AN outline design for remedial works for the road from Clonakilty to Ring village should be ready shortly, and works could proceed in the summer of 2023, according to a senior engineer Kevin Costello.
Speaking at a meeting of the Western Division of Cork County Council, Cllr John O’Sullivan (FG) said the village of Ring was ‘cut off’ for eight months during the construction of the original flood defence scheme for the neighbouring town of Clonakilty.
As a result of that work, he said the road to Ring was narrowed and the walls were made higher, which has resulted in additional problems for the residents of the village.
‘HGV vehicles can no longer pass at that location,’ he added. Cllr O’Sullivan also warned that residents would resist any attempt to close off the roadway for the duration of the restoration works.
Cllr Paul Hayes (Ind) said he, too, was ‘hugely concerned that in order to rectify the narrow carriageway the road would be closed particularly in the summer of 2023 – the height of the visitor season.’
Both councillors complained that a stream coming down from the convent is also causing surface water flooding at Faxbridge, the roundabout at the edge of town.
However, Mr Costello said that problem would be resolved in the very near future.
Meanwhile, in relation to the Reen dredging contract, the councillors were informed that tenders have been received and are being assessed.
Mr Costelloe said the Council is completing the environmental review process and it is awaiting the granting of foreshore. He said works are due to commence on a date between April and June.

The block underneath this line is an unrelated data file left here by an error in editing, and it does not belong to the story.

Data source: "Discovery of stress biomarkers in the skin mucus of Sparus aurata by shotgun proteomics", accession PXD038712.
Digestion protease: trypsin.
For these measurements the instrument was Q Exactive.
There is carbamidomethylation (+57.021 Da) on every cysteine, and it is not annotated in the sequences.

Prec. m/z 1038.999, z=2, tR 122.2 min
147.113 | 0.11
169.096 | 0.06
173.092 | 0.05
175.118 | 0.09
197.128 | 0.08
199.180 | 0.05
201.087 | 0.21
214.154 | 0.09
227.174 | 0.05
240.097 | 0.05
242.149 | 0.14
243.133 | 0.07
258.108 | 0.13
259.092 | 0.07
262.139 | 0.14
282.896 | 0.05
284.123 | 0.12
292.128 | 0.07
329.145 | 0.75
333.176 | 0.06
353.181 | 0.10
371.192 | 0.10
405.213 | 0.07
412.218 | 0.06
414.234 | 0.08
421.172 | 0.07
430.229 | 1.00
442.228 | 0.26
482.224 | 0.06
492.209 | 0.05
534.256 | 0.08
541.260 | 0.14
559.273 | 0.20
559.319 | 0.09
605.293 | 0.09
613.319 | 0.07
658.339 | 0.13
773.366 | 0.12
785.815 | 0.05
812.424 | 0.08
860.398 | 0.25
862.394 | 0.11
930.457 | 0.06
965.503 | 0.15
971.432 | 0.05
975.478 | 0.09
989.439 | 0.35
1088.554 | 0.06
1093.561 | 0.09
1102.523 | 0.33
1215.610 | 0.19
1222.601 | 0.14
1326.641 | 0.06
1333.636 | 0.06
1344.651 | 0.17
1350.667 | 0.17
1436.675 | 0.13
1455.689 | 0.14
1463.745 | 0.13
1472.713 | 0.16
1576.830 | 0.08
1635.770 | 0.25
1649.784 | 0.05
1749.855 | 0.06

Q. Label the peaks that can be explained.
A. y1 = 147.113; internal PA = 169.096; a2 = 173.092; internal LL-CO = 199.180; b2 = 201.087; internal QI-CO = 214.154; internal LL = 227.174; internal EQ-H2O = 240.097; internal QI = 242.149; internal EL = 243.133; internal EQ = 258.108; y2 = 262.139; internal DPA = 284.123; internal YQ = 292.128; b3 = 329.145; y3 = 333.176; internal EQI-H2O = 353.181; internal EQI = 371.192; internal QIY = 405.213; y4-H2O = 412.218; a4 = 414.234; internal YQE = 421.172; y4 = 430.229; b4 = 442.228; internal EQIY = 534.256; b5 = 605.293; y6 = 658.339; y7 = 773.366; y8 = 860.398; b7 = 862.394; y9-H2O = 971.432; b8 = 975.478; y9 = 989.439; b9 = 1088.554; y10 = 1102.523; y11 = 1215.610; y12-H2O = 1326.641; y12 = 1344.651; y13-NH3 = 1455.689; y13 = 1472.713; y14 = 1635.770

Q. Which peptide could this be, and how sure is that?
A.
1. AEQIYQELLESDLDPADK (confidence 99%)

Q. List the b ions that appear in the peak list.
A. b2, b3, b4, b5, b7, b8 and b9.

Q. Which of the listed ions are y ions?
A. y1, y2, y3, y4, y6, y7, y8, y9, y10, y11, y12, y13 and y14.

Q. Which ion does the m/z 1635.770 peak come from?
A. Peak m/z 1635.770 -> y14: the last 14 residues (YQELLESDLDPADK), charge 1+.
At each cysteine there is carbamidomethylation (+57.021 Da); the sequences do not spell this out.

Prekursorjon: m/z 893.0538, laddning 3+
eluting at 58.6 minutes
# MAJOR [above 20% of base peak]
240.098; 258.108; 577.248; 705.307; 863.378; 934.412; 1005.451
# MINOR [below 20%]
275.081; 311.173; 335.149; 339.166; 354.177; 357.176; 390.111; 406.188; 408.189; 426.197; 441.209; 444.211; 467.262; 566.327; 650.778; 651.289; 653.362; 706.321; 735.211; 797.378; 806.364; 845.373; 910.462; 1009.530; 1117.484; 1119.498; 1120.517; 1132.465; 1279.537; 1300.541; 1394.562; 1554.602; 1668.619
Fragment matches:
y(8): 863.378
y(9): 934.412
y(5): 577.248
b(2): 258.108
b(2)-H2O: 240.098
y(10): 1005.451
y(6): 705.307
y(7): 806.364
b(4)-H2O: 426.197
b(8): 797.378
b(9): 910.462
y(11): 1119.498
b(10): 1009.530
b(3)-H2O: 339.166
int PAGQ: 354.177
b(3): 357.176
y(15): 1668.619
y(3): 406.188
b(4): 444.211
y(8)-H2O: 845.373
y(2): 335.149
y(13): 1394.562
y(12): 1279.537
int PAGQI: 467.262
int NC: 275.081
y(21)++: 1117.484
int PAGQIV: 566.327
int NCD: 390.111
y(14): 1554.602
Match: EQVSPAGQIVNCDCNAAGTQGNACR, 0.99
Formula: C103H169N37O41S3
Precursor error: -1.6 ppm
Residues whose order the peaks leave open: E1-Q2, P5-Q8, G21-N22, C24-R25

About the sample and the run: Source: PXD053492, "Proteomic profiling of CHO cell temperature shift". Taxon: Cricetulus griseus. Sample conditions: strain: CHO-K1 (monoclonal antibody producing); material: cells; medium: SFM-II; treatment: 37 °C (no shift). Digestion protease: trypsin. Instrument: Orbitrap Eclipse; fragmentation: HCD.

Councillors were informed that the dredging of the pontoon in Courtmacsherry is likely to be considered under a new €35m Brexit scheme for coastal works.
The public consultation process was completed on January 7th and the Council is awaiting the granting of a foreshore licence before the works can go ahead.
However, Cllr John O’Sullivan told The Southern Star he believes the process has become something of a ‘sick joke’ because the Council now has to apply for funding for the Courtmacsherry dredging.
‘We are going around the houses,’ he said. ‘Everyone knows that there are life-saving crews – such as the RNLI – depending on easy access to and from the pontoon and the state it is in at present is dangerous.’
Members of the Western Committee welcomed an announcement that a three-year contract to assist Cork County Council with ‘tier one oil spills’ has been awarded to LCF Marine, a company based on Bere Island.
Cllr O’Sullivan said the awarding of the contract was ‘timely’ given the recent spill in Union Hall when a trawler sank next to the pier.
County mayor Gillian Coughlan (FF) complained about the level of erosion at Broadstrand Bay, as did Cllr Hayes. They pointed out that the dunes at Inchydoney had taken another hammering during the recent storms too.
Some councillors expressed concerns that the inclusion of so many piers and harbours in the special area of conservation would continue to delay development works throughout West Cork.
On a positive note, Cllr Danny Collins (Ind) welcomed the fact that the use of non-return valves and new pumping equipment had proved effective in preventing Bantry being flooded during the recent storms. He paid tribute to the area engineer Ruth O’Brien and the Council crews for being vigilant, especially the morning after Storm Eunice.